The sale of cannabidiol aka CBD oil, one of the non-hallucinogenic parts of the cannabis plant, is a growing industry. Relatively weak CBD products are sold in high-street stores such as Superdrug and Boots as a health supplement for those suffering anxiety or stress, which neatly brings me to the curious case of The CBD Flower Shop Ltd.
A stronger version of the cannabis plant, is specially grown in Italy, processed in Switzerland and imported into the UK by The CBD Flower Shop Ltd. They then retail this niche product, usually in the form of tea, but only containing the legally allowed amount of CBD oil.
Is Marijuana food?: HMRC enter the scenario
HMRC clearly weren’t happy and assessed the taxpayer for £430,000 of VAT on the basis that the CBD teas were a standard-rated product that were not eligible for zero rating as the products did not come under their definition of food. Not unsurprisingly, the taxpayer’s view was that CBD was listed in the EU Novel Food catalogue and, as such, could be regarded as a food for zero-rating purposes.
HMRC’s own Public Notice on the subject (PN: 701/14 Food) notes that dietary supplements, medicines and food additives are not usually zero rated; however, the same notice states that teas, including herbal teas and similar preparations, are zero rated.
In this case, CBD Flower Shop Ltd was assessed on the tea leaves and not the CBD oil, which they strongly disagreed with and decided to have their day in court!
Is Marijuana food?: And so, to court – opening statements
The general process for a tax tribunal is that both sides draft their Statement of Case (SoC), which sets out the core arguments at issue. HMRC filed their SoC on 5 May 2022 and the taxpayer filed on 27 May 2022, together with their list of documents and witness statements. Having had sight of the taxpayer’s case and evidence, HMRC then applied to the tribunal on 18 August 2022, asking to amend its statement of case.
HMRC’s amended statement, which it now sought to rely on in the tribunal, contained an additional section titled “illegality”. HMRC had, in effect, changed their argument to ‘CBD oil products’ are illegal and zero rating cannot be applied to an illegal product.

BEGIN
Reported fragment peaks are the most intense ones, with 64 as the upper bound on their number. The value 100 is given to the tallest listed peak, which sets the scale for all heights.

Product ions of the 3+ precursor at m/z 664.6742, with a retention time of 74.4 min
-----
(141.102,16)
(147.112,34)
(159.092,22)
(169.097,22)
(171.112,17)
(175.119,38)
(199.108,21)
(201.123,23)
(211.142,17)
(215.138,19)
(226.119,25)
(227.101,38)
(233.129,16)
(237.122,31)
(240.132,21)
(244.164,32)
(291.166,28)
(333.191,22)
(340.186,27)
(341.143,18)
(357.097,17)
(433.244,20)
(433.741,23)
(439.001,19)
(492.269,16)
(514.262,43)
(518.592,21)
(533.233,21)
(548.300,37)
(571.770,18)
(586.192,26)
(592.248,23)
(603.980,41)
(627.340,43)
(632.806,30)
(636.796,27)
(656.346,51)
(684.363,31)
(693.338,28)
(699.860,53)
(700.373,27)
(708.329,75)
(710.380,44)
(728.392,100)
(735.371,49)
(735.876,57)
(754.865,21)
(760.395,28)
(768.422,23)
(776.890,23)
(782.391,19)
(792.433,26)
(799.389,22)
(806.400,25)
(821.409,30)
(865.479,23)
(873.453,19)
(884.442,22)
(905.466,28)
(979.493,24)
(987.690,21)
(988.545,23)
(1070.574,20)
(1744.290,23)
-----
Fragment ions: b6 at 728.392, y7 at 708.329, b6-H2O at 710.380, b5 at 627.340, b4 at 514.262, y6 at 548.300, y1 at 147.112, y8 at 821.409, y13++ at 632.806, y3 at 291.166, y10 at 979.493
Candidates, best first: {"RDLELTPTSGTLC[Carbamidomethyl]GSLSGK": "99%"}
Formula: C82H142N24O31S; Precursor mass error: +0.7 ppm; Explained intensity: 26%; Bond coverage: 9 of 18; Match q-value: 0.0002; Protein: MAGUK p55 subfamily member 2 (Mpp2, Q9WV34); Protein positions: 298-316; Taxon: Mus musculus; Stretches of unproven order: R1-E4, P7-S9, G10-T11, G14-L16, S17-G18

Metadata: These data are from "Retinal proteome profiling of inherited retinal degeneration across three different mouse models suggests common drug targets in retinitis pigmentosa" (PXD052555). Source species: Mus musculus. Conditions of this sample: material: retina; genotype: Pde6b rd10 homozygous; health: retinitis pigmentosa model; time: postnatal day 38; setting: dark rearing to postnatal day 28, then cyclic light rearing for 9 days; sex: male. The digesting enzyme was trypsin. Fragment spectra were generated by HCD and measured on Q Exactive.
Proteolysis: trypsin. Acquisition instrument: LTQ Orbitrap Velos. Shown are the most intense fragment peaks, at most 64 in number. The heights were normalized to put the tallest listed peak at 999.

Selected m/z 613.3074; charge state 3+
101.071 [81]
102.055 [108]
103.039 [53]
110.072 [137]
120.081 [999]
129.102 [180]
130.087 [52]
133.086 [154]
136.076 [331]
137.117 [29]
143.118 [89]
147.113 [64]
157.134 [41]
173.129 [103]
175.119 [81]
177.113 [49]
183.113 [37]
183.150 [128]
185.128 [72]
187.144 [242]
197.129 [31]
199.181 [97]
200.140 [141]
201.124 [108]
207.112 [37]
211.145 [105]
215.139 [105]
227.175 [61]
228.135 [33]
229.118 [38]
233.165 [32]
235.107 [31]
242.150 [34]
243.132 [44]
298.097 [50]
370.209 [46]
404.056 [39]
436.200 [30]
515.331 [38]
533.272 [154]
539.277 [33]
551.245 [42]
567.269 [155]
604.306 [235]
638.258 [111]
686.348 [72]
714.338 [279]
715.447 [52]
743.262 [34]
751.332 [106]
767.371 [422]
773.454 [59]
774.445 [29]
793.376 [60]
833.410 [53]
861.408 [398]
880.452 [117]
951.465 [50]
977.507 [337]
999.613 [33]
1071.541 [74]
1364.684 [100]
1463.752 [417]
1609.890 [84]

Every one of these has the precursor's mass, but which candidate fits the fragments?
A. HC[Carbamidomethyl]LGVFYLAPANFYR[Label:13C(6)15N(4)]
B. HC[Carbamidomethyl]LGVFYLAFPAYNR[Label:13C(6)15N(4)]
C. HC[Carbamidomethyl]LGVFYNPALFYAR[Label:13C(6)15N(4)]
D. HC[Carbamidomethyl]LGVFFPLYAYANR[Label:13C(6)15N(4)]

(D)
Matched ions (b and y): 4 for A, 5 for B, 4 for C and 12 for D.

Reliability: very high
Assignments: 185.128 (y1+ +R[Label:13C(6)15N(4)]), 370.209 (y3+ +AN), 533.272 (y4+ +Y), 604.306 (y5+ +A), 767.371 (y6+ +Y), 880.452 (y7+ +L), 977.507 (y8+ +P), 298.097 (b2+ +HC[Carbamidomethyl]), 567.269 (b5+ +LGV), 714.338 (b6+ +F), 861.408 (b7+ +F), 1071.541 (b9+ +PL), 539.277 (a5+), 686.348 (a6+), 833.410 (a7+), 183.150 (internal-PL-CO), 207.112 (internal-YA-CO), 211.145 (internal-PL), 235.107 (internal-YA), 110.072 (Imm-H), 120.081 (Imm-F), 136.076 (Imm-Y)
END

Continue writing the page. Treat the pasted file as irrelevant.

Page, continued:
They further argued that as the original legislation for zero rating was for clearly defined social reasons and that would not extend to giving a tax benefit to illegal acts. This new argument looked to not even consider the merits of zero rating of foods and instead jumped straight to the conclusion that as the products are illegal then they must therefore be standard rated.
Is Marijuana food?: And so, to court – the nitty-gritty
That HMRC tried to argue the goods were illegal and therefore not eligible for zero rating does highlight the oddity that something illegal could still be subject to VAT. HMRC then rather arrogantly told the tribunal, that its amended statement was in its opinion ‘bulletproof’ and therefore should be successful. Not unsurprisingly, the taxpayer disagreed, arguing that the amended statement was filed late and prejudicial.
The tribunal considered the arguments and came to the conclusion that HMRC’s new arguments did indeed have some merit. However, they also commented that these new arguments were presented over three months after the original statements of case had been presented.
HMRC claimed that it lacked expertise in the law relating to drugs and required advice from the Home Office, who had not been very quick in responding. The chair of the tribunal dismissed this argument, pointing out that HMRC had had plenty of time to get specialised expert advice prior to submitting their original statement on 5 May 2022.
Is Marijuana food?: The court’s decision
HMRC’s attempt to amend its statement of the case at the last minute, thereby changing its entire argument for rejecting zero rating, was if nothing else, very unsporting. Whether or not the CBD Flower Shop had the requisite licences, or indeed even needed a licence, will no longer be an argument HMRC can advance, the zero rating now resting on the original statement of case and whether the products are a food or a tea-based drink.
Accordingly, the tribunal dismissed HMRC’s late application and found for the defendant.
Tax Accountant’s view
This was a clear case of ‘you can’t have your (space) cake and eat it’. HMRC, having read the taxpayer’s SoC, then realised that their case was weak and tried to come up with another, more compelling argument. They might possibly have won if they had not taken such a lazy and sloppy approach to preparing their case, but now we’ll never know!